Ethan Frome was published in 1911 by Edith Wharton, a prominent American author and Pulitzer Prize winner (though that came later, in 1921). The novella is set in Starkfield, a small town in Massachusetts that is extremely isolated. It begins with a narrator attempting to piece together the details of Ethan Frome’s mysterious ‘smash-up’ and how he came to be crippled not only physically, but also emotionally. The book goes into an extended flashback of life before the accident, when Ethan is young and healthy, but also as his marriage is failing, and after his dreams of college and a career are crushed by his father’s death. The story continues, and ends with the truth about what happened that night of the unfortunate incident. This book is well worth the read, both for Wharton’s artistic prose and for the twist at the end of the story.
Edith Wharton creates stark contrast between ‘past Ethan’ and ‘present Ethan’ by using descriptive flashbacks and highlighting the carefree happiness of youth: Contrasted with the present reality of his physical disability and tragic state of mind: Wharton creates this clear opposition between Ethan’s youth and his latter years by evoking images and emotions through her artistic, descriptive prose. A major theme of the novella is fate and how people react to life’s challenges. Ethan, for example, becomes bitter after the so called ‘smash-up’, but his problems had been building up throughout his entire life. After the ‘smash-up’ all of the disappointments come to a head: his dreams of college and a career, of a healthy marriage, all vanished.
Rather than deal directly with his problems, he fantasizes about another woman (Mattie) to escape from his depressing life. Harmon Gow, neighbor, describes Ethan’s hard life, summing it up with “Sickness and trouble: that’s what Ethan’s had his plate full up with, ever since the very first helping.” (Paragraph 28) Wharton uses flashback and present time to explain Ethan Frome. He can be understood by studying the forces acting upon him and his response to those forces. His college studies were cut short by “his father’s death, and the misfortunes following it”. His marriage to a sickly, bitter wife pushes him to fantasize about Mattie Silver. For example, when he is spying on her at a village dance, “[his] heart was beating fast.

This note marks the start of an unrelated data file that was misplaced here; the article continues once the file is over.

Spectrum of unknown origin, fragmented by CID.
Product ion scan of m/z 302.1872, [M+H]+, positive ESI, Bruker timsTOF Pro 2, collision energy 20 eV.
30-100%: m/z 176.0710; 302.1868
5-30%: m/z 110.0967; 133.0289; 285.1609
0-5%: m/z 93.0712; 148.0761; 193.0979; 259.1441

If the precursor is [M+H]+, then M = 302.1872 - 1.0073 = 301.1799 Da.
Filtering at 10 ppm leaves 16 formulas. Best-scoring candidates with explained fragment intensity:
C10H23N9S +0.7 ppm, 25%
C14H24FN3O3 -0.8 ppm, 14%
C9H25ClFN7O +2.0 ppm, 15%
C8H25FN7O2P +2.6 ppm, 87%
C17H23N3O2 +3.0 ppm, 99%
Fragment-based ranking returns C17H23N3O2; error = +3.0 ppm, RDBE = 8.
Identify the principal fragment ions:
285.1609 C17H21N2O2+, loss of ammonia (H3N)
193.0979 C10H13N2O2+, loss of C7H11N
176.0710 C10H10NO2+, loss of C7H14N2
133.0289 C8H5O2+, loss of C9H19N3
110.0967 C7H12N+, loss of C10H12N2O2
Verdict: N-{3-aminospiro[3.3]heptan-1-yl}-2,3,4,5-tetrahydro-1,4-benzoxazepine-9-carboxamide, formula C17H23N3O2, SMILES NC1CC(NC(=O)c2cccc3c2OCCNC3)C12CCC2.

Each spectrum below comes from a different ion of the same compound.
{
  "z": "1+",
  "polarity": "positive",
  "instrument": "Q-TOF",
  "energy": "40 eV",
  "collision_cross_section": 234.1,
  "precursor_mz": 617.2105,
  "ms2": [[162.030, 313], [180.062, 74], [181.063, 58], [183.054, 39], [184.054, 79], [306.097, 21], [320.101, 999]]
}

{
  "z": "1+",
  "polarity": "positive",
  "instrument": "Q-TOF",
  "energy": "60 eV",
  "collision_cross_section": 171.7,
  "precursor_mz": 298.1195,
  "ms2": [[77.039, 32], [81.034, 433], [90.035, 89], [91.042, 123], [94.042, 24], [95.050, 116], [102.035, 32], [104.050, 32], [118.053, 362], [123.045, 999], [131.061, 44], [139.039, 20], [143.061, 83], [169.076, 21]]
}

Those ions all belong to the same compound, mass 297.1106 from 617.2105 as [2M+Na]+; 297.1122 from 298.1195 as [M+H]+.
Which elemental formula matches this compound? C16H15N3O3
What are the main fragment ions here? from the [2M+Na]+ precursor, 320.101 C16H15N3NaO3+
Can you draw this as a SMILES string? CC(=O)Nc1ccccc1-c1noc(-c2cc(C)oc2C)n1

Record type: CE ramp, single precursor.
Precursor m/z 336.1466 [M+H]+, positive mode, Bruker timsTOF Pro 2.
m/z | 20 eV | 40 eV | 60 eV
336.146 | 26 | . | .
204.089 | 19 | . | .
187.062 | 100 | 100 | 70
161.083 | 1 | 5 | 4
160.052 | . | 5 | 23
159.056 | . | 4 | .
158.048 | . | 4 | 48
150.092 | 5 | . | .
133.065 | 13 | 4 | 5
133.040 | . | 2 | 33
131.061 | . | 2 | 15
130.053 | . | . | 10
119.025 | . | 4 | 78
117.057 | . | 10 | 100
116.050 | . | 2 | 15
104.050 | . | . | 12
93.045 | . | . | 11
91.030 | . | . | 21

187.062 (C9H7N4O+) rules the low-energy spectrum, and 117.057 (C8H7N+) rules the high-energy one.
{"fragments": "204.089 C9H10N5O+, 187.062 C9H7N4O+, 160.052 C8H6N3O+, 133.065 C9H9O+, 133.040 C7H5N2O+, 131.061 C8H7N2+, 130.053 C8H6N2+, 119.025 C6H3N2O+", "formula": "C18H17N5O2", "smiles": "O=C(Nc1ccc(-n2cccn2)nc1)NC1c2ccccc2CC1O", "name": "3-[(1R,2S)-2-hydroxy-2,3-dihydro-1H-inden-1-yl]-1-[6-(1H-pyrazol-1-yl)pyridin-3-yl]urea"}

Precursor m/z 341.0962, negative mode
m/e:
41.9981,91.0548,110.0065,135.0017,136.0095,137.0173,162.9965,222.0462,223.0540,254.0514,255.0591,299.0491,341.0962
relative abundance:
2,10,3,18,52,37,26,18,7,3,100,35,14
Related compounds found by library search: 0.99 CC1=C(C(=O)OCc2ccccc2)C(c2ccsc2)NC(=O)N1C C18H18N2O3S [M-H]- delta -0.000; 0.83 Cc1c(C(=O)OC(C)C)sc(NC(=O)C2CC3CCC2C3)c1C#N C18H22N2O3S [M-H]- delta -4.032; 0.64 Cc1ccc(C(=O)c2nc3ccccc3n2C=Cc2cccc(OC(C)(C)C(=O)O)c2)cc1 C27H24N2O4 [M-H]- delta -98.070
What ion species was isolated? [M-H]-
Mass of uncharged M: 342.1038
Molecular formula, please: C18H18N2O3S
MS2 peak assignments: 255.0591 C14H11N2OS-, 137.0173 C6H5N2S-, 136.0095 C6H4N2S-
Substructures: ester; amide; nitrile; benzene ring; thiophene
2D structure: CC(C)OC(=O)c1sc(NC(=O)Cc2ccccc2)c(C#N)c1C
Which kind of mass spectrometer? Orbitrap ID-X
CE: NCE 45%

He had been straining for a glimpse of the dark head under the cherry-coloured scarf and it vexed him that another eye should have been quicker than his.” (Chapter I). Rather than face the reality of a failing marriage and a lost career opportunity, Ethan decides to indulge fantasies and, in later life, bitterness. Frome has given in to his fate; a fatalistic worldview has crippled his ability to rise above and overcome his sadness. A prime example of Wharton’s style follows: Wharton’s masterful use of imagery paints a scene in the mind: color words are prominent, as are metaphor and simile. For example, “sky of iron” and “the points of the Dipper hung like icicles” both refer back to stars and the sky, which gives a feeling of magic and beauty to the winter night. This accomplishes Wharton’s purpose of not simply telling a story, but allowing the observer to experience the environment themselves.